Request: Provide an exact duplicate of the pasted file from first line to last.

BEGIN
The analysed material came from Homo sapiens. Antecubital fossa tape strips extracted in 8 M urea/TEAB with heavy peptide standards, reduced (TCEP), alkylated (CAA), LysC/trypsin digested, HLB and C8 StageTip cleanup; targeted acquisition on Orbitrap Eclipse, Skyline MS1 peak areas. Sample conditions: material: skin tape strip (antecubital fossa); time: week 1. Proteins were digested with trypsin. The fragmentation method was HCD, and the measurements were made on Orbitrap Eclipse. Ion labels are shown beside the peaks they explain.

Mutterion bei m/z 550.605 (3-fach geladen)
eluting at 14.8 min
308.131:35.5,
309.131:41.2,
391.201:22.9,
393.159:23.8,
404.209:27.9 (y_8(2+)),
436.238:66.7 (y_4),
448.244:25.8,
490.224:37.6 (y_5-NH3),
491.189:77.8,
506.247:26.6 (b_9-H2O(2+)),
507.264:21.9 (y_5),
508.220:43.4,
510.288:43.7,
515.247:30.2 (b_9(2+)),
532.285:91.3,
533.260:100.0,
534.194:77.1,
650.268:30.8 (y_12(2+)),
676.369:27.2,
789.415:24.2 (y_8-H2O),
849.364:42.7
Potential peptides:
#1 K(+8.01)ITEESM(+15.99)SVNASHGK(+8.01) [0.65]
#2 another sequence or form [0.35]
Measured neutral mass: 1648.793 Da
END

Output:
The analysed material came from Homo sapiens. Antecubital fossa tape strips extracted in 8 M urea/TEAB with heavy peptide standards, reduced (TCEP), alkylated (CAA), LysC/trypsin digested, HLB and C8 StageTip cleanup; targeted acquisition on Orbitrap Eclipse, Skyline MS1 peak areas. Sample conditions: material: skin tape strip (antecubital fossa); time: week 1. Proteins were digested with trypsin. The fragmentation method was HCD, and the measurements were made on Orbitrap Eclipse. Ion labels are shown beside the peaks they explain.

Mutterion bei m/z 550.605 (3-fach geladen)
eluting at 14.8 min
308.131:35.5,
309.131:41.2,
391.201:22.9,
393.159:23.8,
404.209:27.9 (y_8(2+)),
436.238:66.7 (y_4),
448.244:25.8,
490.224:37.6 (y_5-NH3),
491.189:77.8,
506.247:26.6 (b_9-H2O(2+)),
507.264:21.9 (y_5),
508.220:43.4,
510.288:43.7,
515.247:30.2 (b_9(2+)),
532.285:91.3,
533.260:100.0,
534.194:77.1,
650.268:30.8 (y_12(2+)),
676.369:27.2,
789.415:24.2 (y_8-H2O),
849.364:42.7
Potential peptides:
#1 K(+8.01)ITEESM(+15.99)SVNASHGK(+8.01) [0.65]
#2 another sequence or form [0.35]
Measured neutral mass: 1648.793 Da